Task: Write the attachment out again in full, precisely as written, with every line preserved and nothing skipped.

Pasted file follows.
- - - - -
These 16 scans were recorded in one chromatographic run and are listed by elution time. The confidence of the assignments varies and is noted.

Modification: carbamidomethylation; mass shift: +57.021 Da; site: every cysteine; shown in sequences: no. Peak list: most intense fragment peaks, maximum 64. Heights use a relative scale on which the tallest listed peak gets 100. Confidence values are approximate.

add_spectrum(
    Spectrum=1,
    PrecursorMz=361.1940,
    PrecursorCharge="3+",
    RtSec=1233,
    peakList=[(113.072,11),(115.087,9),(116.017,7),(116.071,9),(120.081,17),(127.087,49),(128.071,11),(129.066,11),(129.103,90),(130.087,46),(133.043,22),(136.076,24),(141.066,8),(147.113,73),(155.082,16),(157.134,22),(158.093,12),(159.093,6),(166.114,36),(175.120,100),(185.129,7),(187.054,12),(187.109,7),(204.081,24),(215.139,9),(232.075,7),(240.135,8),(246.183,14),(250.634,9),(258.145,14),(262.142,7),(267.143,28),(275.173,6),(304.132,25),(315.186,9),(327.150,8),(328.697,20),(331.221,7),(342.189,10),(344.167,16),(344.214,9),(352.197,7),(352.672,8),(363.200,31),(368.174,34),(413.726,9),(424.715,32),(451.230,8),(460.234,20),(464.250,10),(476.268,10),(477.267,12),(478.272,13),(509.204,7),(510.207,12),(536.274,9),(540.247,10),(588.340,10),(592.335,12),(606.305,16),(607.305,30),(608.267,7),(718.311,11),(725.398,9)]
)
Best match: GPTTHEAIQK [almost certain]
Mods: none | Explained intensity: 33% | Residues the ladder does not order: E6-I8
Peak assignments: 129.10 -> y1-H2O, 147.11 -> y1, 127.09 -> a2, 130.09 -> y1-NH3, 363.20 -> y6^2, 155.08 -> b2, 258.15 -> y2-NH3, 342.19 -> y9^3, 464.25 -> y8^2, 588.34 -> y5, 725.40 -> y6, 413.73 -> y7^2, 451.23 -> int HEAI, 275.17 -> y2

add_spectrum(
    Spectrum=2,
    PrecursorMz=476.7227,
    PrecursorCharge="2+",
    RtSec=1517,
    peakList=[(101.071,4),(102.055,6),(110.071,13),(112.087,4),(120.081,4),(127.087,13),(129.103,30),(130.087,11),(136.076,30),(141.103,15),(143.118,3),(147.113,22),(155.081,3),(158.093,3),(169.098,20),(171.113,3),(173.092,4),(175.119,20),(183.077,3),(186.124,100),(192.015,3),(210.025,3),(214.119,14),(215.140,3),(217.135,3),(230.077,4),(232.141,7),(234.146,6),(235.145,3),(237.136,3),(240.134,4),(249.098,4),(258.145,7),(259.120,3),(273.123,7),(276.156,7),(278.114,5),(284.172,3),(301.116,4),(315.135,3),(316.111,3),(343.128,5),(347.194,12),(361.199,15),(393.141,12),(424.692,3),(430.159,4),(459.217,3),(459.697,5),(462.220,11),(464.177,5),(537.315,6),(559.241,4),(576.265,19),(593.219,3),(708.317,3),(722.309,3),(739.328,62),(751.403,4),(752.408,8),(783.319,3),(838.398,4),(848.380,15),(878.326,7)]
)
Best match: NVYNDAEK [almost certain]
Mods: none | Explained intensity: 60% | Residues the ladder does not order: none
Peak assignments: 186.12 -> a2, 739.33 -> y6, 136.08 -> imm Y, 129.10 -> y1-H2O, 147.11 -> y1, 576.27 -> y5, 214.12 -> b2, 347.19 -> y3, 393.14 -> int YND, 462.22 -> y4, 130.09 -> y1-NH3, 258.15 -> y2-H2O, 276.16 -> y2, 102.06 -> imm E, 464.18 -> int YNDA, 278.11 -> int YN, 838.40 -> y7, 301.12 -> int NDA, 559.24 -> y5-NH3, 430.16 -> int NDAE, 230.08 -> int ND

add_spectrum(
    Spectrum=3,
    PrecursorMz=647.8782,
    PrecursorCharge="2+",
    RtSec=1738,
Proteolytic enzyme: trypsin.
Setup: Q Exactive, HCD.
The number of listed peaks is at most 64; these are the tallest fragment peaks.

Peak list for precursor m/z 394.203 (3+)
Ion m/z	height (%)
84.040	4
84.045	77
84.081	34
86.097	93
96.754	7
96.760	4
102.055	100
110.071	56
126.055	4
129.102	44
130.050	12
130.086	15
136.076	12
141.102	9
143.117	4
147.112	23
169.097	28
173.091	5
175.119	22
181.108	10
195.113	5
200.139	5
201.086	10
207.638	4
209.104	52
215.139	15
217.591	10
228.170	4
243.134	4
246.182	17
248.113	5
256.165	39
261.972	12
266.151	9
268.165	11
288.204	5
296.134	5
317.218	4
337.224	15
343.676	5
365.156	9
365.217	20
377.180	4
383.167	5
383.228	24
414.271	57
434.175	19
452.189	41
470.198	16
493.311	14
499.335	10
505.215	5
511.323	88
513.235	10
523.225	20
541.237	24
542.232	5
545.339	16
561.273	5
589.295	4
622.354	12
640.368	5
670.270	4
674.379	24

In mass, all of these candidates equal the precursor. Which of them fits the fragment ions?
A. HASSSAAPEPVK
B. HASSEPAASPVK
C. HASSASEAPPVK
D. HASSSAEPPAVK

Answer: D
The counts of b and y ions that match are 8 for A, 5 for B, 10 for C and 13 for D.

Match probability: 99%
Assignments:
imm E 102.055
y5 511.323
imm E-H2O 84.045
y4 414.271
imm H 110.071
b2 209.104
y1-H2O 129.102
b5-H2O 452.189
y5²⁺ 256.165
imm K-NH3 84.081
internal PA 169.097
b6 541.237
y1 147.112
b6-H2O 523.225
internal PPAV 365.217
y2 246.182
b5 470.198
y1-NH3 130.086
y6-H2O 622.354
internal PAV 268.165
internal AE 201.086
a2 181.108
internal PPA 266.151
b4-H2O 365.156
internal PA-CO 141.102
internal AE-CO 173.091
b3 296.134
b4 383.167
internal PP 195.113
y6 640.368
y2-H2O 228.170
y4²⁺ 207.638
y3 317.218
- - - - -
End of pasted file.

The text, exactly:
These 16 scans were recorded in one chromatographic run and are listed by elution time. The confidence of the assignments varies and is noted.

Modification: carbamidomethylation; mass shift: +57.021 Da; site: every cysteine; shown in sequences: no. Peak list: most intense fragment peaks, maximum 64. Heights use a relative scale on which the tallest listed peak gets 100. Confidence values are approximate.

add_spectrum(
    Spectrum=1,
    PrecursorMz=361.1940,
    PrecursorCharge="3+",
    RtSec=1233,
    peakList=[(113.072,11),(115.087,9),(116.017,7),(116.071,9),(120.081,17),(127.087,49),(128.071,11),(129.066,11),(129.103,90),(130.087,46),(133.043,22),(136.076,24),(141.066,8),(147.113,73),(155.082,16),(157.134,22),(158.093,12),(159.093,6),(166.114,36),(175.120,100),(185.129,7),(187.054,12),(187.109,7),(204.081,24),(215.139,9),(232.075,7),(240.135,8),(246.183,14),(250.634,9),(258.145,14),(262.142,7),(267.143,28),(275.173,6),(304.132,25),(315.186,9),(327.150,8),(328.697,20),(331.221,7),(342.189,10),(344.167,16),(344.214,9),(352.197,7),(352.672,8),(363.200,31),(368.174,34),(413.726,9),(424.715,32),(451.230,8),(460.234,20),(464.250,10),(476.268,10),(477.267,12),(478.272,13),(509.204,7),(510.207,12),(536.274,9),(540.247,10),(588.340,10),(592.335,12),(606.305,16),(607.305,30),(608.267,7),(718.311,11),(725.398,9)]
)
Best match: GPTTHEAIQK [almost certain]
Mods: none | Explained intensity: 33% | Residues the ladder does not order: E6-I8
Peak assignments: 129.10 -> y1-H2O, 147.11 -> y1, 127.09 -> a2, 130.09 -> y1-NH3, 363.20 -> y6^2, 155.08 -> b2, 258.15 -> y2-NH3, 342.19 -> y9^3, 464.25 -> y8^2, 588.34 -> y5, 725.40 -> y6, 413.73 -> y7^2, 451.23 -> int HEAI, 275.17 -> y2

add_spectrum(
    Spectrum=2,
    PrecursorMz=476.7227,
    PrecursorCharge="2+",
    RtSec=1517,
    peakList=[(101.071,4),(102.055,6),(110.071,13),(112.087,4),(120.081,4),(127.087,13),(129.103,30),(130.087,11),(136.076,30),(141.103,15),(143.118,3),(147.113,22),(155.081,3),(158.093,3),(169.098,20),(171.113,3),(173.092,4),(175.119,20),(183.077,3),(186.124,100),(192.015,3),(210.025,3),(214.119,14),(215.140,3),(217.135,3),(230.077,4),(232.141,7),(234.146,6),(235.145,3),(237.136,3),(240.134,4),(249.098,4),(258.145,7),(259.120,3),(273.123,7),(276.156,7),(278.114,5),(284.172,3),(301.116,4),(315.135,3),(316.111,3),(343.128,5),(347.194,12),(361.199,15),(393.141,12),(424.692,3),(430.159,4),(459.217,3),(459.697,5),(462.220,11),(464.177,5),(537.315,6),(559.241,4),(576.265,19),(593.219,3),(708.317,3),(722.309,3),(739.328,62),(751.403,4),(752.408,8),(783.319,3),(838.398,4),(848.380,15),(878.326,7)]
)
Best match: NVYNDAEK [almost certain]
Mods: none | Explained intensity: 60% | Residues the ladder does not order: none
Peak assignments: 186.12 -> a2, 739.33 -> y6, 136.08 -> imm Y, 129.10 -> y1-H2O, 147.11 -> y1, 576.27 -> y5, 214.12 -> b2, 347.19 -> y3, 393.14 -> int YND, 462.22 -> y4, 130.09 -> y1-NH3, 258.15 -> y2-H2O, 276.16 -> y2, 102.06 -> imm E, 464.18 -> int YNDA, 278.11 -> int YN, 838.40 -> y7, 301.12 -> int NDA, 559.24 -> y5-NH3, 430.16 -> int NDAE, 230.08 -> int ND

add_spectrum(
    Spectrum=3,
    PrecursorMz=647.8782,
    PrecursorCharge="2+",
    RtSec=1738,
Proteolytic enzyme: trypsin.
Setup: Q Exactive, HCD.
The number of listed peaks is at most 64; these are the tallest fragment peaks.

Peak list for precursor m/z 394.203 (3+)
Ion m/z	height (%)
84.040	4
84.045	77
84.081	34
86.097	93
96.754	7
96.760	4
102.055	100
110.071	56
126.055	4
129.102	44
130.050	12
130.086	15
136.076	12
141.102	9
143.117	4
147.112	23
169.097	28
173.091	5
175.119	22
181.108	10
195.113	5
200.139	5
201.086	10
207.638	4
209.104	52
215.139	15
217.591	10
228.170	4
243.134	4
246.182	17
248.113	5
256.165	39
261.972	12
266.151	9
268.165	11
288.204	5
296.134	5
317.218	4
337.224	15
343.676	5
365.156	9
365.217	20
377.180	4
383.167	5
383.228	24
414.271	57
434.175	19
452.189	41
470.198	16
493.311	14
499.335	10
505.215	5
511.323	88
513.235	10
523.225	20
541.237	24
542.232	5
545.339	16
561.273	5
589.295	4
622.354	12
640.368	5
670.270	4
674.379	24

In mass, all of these candidates equal the precursor. Which of them fits the fragment ions?
A. HASSSAAPEPVK
B. HASSEPAASPVK
C. HASSASEAPPVK
D. HASSSAEPPAVK

Answer: D
The counts of b and y ions that match are 8 for A, 5 for B, 10 for C and 13 for D.

Match probability: 99%
Assignments:
imm E 102.055
y5 511.323
imm E-H2O 84.045
y4 414.271
imm H 110.071
b2 209.104
y1-H2O 129.102
b5-H2O 452.189
y5²⁺ 256.165
imm K-NH3 84.081
internal PA 169.097
b6 541.237
y1 147.112
b6-H2O 523.225
internal PPAV 365.217
y2 246.182
b5 470.198
y1-NH3 130.086
y6-H2O 622.354
internal PAV 268.165
internal AE 201.086
a2 181.108
internal PPA 266.151
b4-H2O 365.156
internal PA-CO 141.102
internal AE-CO 173.091
b3 296.134
b4 383.167
internal PP 195.113
y6 640.368
y2-H2O 228.170
y4²⁺ 207.638
y3 317.218